Organic fruits and vegetables are hard to find for a decent price these days, but a preschool in Clayton County Georgia grows and sells it cheaply all while teaching kids about farming and nutrition. That is, until the city government ruthlessly shut them down.
Little Ones preschool found a way to augment the education they provide to their young pupils by developing an outdoor activity that serves as a teaching tool and a way to take a break from indoor classroom learning.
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“It was a place for children who were having hard days,” Little Ones Executive Director Wande Okunoren-Meadows told MNN. “I know I go stir crazy if I’m sitting indoors for a long period of time. ‘You’re having a hard time inside? Let’s go outside, play in the dirt and find some worms.'”
They started a farm, which grows fruits and vegetables such as apples, carrots, tomatoes and cucumbers, which they sell at a little produce stand to the community. Because many people in the community can’t afford the produce sold in stores, they buy from the preschool, which offers the food at low cost, so low that no profit is made.
“What’s available is crap,” Okunoren-Meadows says of the produce sold in stores. “It’s lots of tomatoes that look like they’re on steroids. The cucumbers are humongous. When a child is looking at one of our carrots, they say, ‘It’s so tiny, what’s wrong with it?'”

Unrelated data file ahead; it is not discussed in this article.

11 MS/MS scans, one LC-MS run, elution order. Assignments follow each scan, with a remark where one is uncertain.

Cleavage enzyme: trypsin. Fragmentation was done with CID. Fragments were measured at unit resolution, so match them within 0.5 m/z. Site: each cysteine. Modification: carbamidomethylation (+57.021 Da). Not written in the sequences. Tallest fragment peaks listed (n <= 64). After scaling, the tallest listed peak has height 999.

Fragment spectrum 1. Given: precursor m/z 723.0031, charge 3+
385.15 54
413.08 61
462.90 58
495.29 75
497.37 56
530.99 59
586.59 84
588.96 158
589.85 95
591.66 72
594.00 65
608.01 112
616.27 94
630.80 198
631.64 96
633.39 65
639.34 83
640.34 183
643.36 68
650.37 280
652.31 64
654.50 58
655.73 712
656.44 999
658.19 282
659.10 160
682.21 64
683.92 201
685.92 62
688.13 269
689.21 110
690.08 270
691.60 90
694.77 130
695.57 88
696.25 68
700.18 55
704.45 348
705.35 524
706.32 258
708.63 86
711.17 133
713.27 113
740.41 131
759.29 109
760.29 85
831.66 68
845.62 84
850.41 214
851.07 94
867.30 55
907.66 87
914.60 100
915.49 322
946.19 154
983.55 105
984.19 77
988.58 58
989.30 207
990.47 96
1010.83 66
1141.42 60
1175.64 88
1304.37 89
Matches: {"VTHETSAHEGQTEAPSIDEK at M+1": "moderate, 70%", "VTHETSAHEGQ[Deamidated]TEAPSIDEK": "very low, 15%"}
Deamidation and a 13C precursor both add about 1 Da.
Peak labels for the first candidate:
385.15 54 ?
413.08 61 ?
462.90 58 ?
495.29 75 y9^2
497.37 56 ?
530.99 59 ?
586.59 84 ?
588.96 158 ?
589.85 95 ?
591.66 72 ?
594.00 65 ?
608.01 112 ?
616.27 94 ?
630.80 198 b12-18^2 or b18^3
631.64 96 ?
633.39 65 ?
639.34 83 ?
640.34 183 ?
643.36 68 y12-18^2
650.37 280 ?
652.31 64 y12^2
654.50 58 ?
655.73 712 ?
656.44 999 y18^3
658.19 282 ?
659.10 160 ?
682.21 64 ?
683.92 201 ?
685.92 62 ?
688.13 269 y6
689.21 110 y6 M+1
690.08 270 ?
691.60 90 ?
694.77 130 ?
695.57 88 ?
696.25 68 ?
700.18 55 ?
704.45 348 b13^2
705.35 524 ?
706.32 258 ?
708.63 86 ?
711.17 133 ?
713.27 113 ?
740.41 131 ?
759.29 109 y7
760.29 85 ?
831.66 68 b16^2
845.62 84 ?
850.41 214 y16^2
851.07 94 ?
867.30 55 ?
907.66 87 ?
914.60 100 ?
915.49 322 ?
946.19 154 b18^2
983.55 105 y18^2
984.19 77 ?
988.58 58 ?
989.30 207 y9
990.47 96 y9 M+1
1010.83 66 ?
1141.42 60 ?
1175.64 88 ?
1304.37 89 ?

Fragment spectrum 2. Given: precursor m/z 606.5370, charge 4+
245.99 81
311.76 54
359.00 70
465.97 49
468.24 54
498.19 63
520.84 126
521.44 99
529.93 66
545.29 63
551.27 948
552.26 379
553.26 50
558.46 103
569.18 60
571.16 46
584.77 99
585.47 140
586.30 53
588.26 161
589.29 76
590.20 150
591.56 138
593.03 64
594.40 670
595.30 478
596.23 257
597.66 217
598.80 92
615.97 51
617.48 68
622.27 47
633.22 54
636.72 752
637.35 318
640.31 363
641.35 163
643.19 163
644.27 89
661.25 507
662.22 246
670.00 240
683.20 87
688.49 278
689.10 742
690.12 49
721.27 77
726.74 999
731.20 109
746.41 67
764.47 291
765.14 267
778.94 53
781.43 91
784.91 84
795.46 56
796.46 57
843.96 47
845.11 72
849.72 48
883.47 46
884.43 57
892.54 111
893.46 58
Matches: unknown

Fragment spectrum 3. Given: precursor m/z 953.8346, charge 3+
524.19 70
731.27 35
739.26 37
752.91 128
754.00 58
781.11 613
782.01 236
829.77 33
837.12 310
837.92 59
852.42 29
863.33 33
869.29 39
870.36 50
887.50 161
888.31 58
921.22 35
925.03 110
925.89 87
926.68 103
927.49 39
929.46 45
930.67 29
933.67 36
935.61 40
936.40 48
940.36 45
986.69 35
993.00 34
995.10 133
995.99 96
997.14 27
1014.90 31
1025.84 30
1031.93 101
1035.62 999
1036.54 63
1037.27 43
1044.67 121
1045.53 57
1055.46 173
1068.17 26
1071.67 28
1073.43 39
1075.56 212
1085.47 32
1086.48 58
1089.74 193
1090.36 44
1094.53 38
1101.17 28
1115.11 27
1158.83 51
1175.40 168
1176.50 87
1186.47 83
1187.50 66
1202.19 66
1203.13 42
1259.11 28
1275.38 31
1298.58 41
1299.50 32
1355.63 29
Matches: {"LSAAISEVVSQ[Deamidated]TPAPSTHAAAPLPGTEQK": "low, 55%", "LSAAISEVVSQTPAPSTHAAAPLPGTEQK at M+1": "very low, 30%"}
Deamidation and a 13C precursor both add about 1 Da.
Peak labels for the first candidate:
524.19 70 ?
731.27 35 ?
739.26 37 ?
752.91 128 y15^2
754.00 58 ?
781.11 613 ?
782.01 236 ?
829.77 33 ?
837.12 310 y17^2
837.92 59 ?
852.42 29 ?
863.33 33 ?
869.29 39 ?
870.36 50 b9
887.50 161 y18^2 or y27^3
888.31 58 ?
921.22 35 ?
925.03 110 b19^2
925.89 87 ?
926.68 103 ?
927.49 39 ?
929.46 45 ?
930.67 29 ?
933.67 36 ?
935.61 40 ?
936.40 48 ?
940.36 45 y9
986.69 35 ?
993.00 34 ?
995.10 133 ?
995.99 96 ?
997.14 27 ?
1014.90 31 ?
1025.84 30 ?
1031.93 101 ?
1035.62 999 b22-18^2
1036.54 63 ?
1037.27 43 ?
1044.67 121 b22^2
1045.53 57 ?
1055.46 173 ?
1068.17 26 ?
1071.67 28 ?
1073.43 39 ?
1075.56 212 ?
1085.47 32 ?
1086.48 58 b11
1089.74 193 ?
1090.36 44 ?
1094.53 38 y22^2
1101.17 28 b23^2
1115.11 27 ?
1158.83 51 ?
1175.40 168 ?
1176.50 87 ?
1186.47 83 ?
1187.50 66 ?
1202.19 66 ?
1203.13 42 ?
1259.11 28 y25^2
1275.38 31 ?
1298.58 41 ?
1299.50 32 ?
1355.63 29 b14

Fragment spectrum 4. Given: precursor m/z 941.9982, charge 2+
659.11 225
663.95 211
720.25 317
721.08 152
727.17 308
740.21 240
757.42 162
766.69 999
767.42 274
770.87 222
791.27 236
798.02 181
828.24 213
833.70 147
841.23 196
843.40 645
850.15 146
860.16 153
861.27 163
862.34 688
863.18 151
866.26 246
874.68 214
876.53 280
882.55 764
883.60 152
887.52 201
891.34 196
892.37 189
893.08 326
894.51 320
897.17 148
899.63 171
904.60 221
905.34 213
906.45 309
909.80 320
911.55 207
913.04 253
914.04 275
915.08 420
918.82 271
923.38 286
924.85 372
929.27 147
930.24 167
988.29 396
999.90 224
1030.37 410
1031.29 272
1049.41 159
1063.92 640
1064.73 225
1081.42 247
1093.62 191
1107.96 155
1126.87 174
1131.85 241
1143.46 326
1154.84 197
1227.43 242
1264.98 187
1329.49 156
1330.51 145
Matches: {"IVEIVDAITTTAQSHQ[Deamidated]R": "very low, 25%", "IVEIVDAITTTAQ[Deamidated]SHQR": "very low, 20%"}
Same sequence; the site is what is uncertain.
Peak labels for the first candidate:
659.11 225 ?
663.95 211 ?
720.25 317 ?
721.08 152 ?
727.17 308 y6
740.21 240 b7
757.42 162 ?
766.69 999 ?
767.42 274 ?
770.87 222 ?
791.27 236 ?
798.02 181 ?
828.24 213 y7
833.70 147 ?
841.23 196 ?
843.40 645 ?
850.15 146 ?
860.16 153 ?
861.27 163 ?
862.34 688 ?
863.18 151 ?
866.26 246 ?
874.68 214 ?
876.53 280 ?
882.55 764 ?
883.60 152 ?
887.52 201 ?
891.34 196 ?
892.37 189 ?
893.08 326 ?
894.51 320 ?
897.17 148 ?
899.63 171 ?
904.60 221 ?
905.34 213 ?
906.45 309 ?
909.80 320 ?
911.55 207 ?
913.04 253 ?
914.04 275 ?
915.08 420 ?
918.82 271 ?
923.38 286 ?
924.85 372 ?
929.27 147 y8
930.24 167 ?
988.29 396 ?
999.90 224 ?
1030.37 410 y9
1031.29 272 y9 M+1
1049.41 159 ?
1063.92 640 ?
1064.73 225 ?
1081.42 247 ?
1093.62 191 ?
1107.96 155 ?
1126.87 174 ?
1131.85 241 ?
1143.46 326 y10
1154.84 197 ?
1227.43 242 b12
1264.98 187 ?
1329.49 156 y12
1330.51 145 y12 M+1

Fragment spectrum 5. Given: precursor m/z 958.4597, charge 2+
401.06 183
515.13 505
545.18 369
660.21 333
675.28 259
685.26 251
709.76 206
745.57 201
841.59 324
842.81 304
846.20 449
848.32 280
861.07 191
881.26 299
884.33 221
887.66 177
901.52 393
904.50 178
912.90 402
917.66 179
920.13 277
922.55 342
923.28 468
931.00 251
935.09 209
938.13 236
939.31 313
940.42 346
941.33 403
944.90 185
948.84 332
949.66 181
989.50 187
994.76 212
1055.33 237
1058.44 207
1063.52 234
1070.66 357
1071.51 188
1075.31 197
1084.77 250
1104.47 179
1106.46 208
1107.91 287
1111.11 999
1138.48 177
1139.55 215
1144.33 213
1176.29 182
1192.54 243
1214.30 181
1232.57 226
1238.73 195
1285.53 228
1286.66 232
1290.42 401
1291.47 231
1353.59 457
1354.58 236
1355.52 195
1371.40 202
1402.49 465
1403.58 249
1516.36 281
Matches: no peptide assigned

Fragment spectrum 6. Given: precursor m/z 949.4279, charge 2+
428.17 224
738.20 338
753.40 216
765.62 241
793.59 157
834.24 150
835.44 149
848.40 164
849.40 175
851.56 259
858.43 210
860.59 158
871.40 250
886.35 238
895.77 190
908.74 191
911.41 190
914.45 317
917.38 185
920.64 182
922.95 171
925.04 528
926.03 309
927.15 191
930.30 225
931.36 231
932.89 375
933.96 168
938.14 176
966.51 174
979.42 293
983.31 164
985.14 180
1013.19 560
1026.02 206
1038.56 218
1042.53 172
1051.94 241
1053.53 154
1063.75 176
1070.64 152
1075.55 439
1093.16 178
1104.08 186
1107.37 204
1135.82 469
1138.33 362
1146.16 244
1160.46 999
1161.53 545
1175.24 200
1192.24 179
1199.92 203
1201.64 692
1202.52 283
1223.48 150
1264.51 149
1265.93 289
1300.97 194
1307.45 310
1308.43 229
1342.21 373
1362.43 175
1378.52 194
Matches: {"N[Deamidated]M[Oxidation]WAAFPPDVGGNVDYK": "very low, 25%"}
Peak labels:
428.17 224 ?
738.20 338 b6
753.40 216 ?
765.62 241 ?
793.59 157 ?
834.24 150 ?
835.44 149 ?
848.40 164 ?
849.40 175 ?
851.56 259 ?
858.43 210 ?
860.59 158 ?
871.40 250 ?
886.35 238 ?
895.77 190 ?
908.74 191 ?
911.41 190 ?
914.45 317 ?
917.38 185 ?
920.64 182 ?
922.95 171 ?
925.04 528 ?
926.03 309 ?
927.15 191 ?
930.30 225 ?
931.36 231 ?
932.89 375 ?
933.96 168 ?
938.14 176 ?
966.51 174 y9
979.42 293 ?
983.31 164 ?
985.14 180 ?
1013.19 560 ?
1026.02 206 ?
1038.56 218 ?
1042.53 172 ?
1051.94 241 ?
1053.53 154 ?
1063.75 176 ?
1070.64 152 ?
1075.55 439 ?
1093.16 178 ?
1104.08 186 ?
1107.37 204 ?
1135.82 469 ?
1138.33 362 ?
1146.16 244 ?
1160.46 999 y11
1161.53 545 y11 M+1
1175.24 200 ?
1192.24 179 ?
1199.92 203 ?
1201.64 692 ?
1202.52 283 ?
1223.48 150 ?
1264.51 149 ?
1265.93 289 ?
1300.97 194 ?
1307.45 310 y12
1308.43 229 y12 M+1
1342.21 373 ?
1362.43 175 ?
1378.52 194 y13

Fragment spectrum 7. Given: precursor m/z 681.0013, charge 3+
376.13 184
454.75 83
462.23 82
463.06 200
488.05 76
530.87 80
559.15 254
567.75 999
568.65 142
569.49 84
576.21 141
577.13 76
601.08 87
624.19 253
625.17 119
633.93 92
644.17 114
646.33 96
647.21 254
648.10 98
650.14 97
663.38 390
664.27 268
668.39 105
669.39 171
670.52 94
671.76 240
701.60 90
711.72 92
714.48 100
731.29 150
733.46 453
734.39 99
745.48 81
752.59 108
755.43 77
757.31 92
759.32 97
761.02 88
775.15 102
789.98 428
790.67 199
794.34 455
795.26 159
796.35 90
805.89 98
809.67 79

“We have to tell them that what they’re seeing in the store isn’t normal,” she continued. “There’s the whole education piece and teaching them to be environmentally aware. There’s learning patience and being appreciative. It touches on so many things. It’s about getting healthy food into the community, but so much more.”
Not only do the kids learn about farming and growing food, they learn about commerce and community service.
Apparently, however, the city government of Forest Park doesn’t care about any of that, because city manager Angela Redding shut down the produce stand arguing that the preschool needs a permit, which would cost money the school does not have, especially since the stand doesn’t make a profit.
“Anywhere you live, you’ve got to have rules and regulations,” Forest Park City Manager Angela Redding heartlessly said. “Otherwise, you would just have whatever.”
Needless to say, it’s a pretty sh*tty way to treat kids who are actually learning and doing good things for their community.
“It’s like shutting down a kid’s lemonade stand,” Okunoren-Meadows says. “Nobody does this. It just shouldn’t happen. According to the United Way, Clayton County has the lowest child well-being index out of all the metro Atlanta counties. So if we’re trying to move the needle and figure out ways to improve well-being, I’m not saying the farm stand is the only way to do it, but Little Ones is trying to be part of the solution.”
Indeed, and Forest City should leave the preschool alone to do what it is doing. These kids are loving the program and the community is directly benefiting. Redding is out of line and whatever rule she is citing should be changed immediately.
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